French train strike aimed at Macron’s pension overhaul

Train station Bordeaux-Saint-Jean.

Trains have been disrupted and dozens of demonstrations were held across France as unions called a strike over President Emmanuel Macron’s proposed overhaul of the country’s retirement system.

Workers for the SNCF national railway are angry because the changes could take away their special pension system, which allows them to retire earlier than many other French workers.

Mr Macron says the state-funded pension system is too costly and complicated, with 42 different systems for various professions. He wants to replace that with one unified, sustainable pension scheme.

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France’s current retirement age is 62 and the government has promised not to change that, but some people may have to work longer to get their full pension.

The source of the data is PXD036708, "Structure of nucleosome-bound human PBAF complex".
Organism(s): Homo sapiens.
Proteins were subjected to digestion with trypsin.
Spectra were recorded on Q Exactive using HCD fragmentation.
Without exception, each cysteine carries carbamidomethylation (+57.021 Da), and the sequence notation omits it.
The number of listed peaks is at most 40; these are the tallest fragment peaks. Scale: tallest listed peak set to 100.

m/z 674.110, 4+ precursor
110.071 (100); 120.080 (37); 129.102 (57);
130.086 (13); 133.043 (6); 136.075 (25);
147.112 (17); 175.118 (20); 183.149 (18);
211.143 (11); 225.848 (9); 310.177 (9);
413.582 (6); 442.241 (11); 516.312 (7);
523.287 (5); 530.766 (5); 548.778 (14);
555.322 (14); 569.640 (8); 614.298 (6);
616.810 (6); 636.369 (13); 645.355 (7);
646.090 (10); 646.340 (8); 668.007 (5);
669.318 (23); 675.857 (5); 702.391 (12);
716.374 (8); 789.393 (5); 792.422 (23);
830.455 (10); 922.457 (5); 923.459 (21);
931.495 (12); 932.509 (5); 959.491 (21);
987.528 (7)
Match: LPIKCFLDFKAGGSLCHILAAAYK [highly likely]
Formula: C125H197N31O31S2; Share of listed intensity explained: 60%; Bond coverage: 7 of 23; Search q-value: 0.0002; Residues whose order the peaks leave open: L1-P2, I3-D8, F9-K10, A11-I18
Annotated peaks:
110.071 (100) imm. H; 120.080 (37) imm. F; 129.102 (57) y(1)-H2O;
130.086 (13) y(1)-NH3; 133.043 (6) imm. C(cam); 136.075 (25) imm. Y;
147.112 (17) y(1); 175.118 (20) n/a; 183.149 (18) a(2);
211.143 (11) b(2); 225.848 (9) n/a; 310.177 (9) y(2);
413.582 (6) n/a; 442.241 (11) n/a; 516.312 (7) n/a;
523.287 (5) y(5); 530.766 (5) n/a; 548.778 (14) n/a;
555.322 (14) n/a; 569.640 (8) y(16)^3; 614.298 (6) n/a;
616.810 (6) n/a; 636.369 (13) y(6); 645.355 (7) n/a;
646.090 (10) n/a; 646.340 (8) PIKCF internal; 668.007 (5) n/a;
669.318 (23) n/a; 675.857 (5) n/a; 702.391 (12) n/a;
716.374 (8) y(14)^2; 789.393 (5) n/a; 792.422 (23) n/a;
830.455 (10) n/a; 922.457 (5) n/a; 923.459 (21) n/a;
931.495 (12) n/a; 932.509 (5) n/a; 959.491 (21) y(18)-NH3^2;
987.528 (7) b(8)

SNCF said most long-distance trains were working normally, notably on international routes, but local routes around Paris and other cities were disrupted, leading to traffic jams at rush hour.

More than 1,000 people marched through the rain in Paris behind a banner that read “No to social regression”.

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A massive strike against Mr Macron’s pension changes paralysed Paris public transport on September 13 and another is scheduled on December 5.

The bill is expected to be formally presented and debated at parliament by next summer.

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Sam Hewitt